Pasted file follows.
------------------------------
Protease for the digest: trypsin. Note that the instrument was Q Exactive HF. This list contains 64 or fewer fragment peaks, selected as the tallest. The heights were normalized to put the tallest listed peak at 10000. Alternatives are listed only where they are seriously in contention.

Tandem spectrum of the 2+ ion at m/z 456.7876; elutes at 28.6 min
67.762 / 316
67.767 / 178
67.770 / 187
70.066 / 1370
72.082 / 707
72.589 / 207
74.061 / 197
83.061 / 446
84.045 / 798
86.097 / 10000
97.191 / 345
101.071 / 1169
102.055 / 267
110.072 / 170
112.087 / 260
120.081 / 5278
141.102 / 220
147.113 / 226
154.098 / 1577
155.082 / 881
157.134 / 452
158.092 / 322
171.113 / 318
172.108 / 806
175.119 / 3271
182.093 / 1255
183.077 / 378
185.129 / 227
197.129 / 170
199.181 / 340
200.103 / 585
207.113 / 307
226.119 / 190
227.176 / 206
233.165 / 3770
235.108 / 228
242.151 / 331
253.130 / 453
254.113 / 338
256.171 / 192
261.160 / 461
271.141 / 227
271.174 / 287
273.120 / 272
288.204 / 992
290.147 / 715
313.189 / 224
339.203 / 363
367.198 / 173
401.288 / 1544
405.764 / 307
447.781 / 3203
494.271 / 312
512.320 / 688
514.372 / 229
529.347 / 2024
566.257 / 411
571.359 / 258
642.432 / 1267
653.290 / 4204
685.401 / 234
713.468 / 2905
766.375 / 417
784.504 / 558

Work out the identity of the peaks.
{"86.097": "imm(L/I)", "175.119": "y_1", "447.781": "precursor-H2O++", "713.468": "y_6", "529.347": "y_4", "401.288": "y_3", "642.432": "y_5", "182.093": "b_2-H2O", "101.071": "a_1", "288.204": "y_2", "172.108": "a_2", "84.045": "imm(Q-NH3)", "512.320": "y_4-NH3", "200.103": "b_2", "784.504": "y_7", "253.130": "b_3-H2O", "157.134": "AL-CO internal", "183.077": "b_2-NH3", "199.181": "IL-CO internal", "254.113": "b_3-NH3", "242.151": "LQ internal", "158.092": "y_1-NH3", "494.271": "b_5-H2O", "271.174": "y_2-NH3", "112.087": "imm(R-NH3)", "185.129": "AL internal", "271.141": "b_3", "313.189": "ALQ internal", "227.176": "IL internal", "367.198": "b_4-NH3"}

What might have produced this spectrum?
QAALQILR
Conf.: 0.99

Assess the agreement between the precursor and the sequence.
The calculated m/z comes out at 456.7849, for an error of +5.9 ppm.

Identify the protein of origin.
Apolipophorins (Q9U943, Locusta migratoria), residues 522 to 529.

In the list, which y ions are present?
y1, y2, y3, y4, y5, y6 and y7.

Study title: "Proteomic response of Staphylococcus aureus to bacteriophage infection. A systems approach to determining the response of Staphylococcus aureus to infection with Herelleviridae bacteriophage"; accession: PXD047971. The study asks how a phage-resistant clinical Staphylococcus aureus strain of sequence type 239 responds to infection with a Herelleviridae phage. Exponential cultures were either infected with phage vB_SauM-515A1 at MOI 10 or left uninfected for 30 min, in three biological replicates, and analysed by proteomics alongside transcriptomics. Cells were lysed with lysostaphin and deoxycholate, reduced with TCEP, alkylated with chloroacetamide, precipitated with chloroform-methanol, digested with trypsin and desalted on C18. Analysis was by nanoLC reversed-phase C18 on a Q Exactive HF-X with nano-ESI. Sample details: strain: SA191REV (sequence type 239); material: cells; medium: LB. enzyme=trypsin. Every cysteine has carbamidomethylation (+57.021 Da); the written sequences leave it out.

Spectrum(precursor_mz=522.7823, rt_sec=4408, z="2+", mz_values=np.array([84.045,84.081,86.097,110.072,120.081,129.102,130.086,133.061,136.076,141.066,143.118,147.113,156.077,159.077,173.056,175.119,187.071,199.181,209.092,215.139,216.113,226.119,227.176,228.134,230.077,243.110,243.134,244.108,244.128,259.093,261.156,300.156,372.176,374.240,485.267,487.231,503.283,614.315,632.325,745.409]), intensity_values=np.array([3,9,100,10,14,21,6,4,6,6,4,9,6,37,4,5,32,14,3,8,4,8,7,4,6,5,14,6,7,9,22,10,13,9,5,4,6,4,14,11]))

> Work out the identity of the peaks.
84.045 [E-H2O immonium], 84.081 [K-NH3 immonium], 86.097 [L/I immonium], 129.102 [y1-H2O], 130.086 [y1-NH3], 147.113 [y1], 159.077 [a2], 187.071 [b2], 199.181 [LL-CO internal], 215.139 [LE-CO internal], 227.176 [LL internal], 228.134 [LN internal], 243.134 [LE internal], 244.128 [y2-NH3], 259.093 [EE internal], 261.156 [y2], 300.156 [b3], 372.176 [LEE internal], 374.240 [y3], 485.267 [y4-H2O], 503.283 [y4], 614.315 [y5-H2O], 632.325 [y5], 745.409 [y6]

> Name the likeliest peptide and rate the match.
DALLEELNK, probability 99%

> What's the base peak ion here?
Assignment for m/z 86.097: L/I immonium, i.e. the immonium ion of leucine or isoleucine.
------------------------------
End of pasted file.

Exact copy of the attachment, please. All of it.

Protease for the digest: trypsin. Note that the instrument was Q Exactive HF. This list contains 64 or fewer fragment peaks, selected as the tallest. The heights were normalized to put the tallest listed peak at 10000. Alternatives are listed only where they are seriously in contention.

Tandem spectrum of the 2+ ion at m/z 456.7876; elutes at 28.6 min
67.762 / 316
67.767 / 178
67.770 / 187
70.066 / 1370
72.082 / 707
72.589 / 207
74.061 / 197
83.061 / 446
84.045 / 798
86.097 / 10000
97.191 / 345
101.071 / 1169
102.055 / 267
110.072 / 170
112.087 / 260
120.081 / 5278
141.102 / 220
147.113 / 226
154.098 / 1577
155.082 / 881
157.134 / 452
158.092 / 322
171.113 / 318
172.108 / 806
175.119 / 3271
182.093 / 1255
183.077 / 378
185.129 / 227
197.129 / 170
199.181 / 340
200.103 / 585
207.113 / 307
226.119 / 190
227.176 / 206
233.165 / 3770
235.108 / 228
242.151 / 331
253.130 / 453
254.113 / 338
256.171 / 192
261.160 / 461
271.141 / 227
271.174 / 287
273.120 / 272
288.204 / 992
290.147 / 715
313.189 / 224
339.203 / 363
367.198 / 173
401.288 / 1544
405.764 / 307
447.781 / 3203
494.271 / 312
512.320 / 688
514.372 / 229
529.347 / 2024
566.257 / 411
571.359 / 258
642.432 / 1267
653.290 / 4204
685.401 / 234
713.468 / 2905
766.375 / 417
784.504 / 558

Work out the identity of the peaks.
{"86.097": "imm(L/I)", "175.119": "y_1", "447.781": "precursor-H2O++", "713.468": "y_6", "529.347": "y_4", "401.288": "y_3", "642.432": "y_5", "182.093": "b_2-H2O", "101.071": "a_1", "288.204": "y_2", "172.108": "a_2", "84.045": "imm(Q-NH3)", "512.320": "y_4-NH3", "200.103": "b_2", "784.504": "y_7", "253.130": "b_3-H2O", "157.134": "AL-CO internal", "183.077": "b_2-NH3", "199.181": "IL-CO internal", "254.113": "b_3-NH3", "242.151": "LQ internal", "158.092": "y_1-NH3", "494.271": "b_5-H2O", "271.174": "y_2-NH3", "112.087": "imm(R-NH3)", "185.129": "AL internal", "271.141": "b_3", "313.189": "ALQ internal", "227.176": "IL internal", "367.198": "b_4-NH3"}

What might have produced this spectrum?
QAALQILR
Conf.: 0.99

Assess the agreement between the precursor and the sequence.
The calculated m/z comes out at 456.7849, for an error of +5.9 ppm.

Identify the protein of origin.
Apolipophorins (Q9U943, Locusta migratoria), residues 522 to 529.

In the list, which y ions are present?
y1, y2, y3, y4, y5, y6 and y7.

Study title: "Proteomic response of Staphylococcus aureus to bacteriophage infection. A systems approach to determining the response of Staphylococcus aureus to infection with Herelleviridae bacteriophage"; accession: PXD047971. The study asks how a phage-resistant clinical Staphylococcus aureus strain of sequence type 239 responds to infection with a Herelleviridae phage. Exponential cultures were either infected with phage vB_SauM-515A1 at MOI 10 or left uninfected for 30 min, in three biological replicates, and analysed by proteomics alongside transcriptomics. Cells were lysed with lysostaphin and deoxycholate, reduced with TCEP, alkylated with chloroacetamide, precipitated with chloroform-methanol, digested with trypsin and desalted on C18. Analysis was by nanoLC reversed-phase C18 on a Q Exactive HF-X with nano-ESI. Sample details: strain: SA191REV (sequence type 239); material: cells; medium: LB. enzyme=trypsin. Every cysteine has carbamidomethylation (+57.021 Da); the written sequences leave it out.

Spectrum(precursor_mz=522.7823, rt_sec=4408, z="2+", mz_values=np.array([84.045,84.081,86.097,110.072,120.081,129.102,130.086,133.061,136.076,141.066,143.118,147.113,156.077,159.077,173.056,175.119,187.071,199.181,209.092,215.139,216.113,226.119,227.176,228.134,230.077,243.110,243.134,244.108,244.128,259.093,261.156,300.156,372.176,374.240,485.267,487.231,503.283,614.315,632.325,745.409]), intensity_values=np.array([3,9,100,10,14,21,6,4,6,6,4,9,6,37,4,5,32,14,3,8,4,8,7,4,6,5,14,6,7,9,22,10,13,9,5,4,6,4,14,11]))

> Work out the identity of the peaks.
84.045 [E-H2O immonium], 84.081 [K-NH3 immonium], 86.097 [L/I immonium], 129.102 [y1-H2O], 130.086 [y1-NH3], 147.113 [y1], 159.077 [a2], 187.071 [b2], 199.181 [LL-CO internal], 215.139 [LE-CO internal], 227.176 [LL internal], 228.134 [LN internal], 243.134 [LE internal], 244.128 [y2-NH3], 259.093 [EE internal], 261.156 [y2], 300.156 [b3], 372.176 [LEE internal], 374.240 [y3], 485.267 [y4-H2O], 503.283 [y4], 614.315 [y5-H2O], 632.325 [y5], 745.409 [y6]

> Name the likeliest peptide and rate the match.
DALLEELNK, probability 99%

> What's the base peak ion here?
Assignment for m/z 86.097: L/I immonium, i.e. the immonium ion of leucine or isoleucine.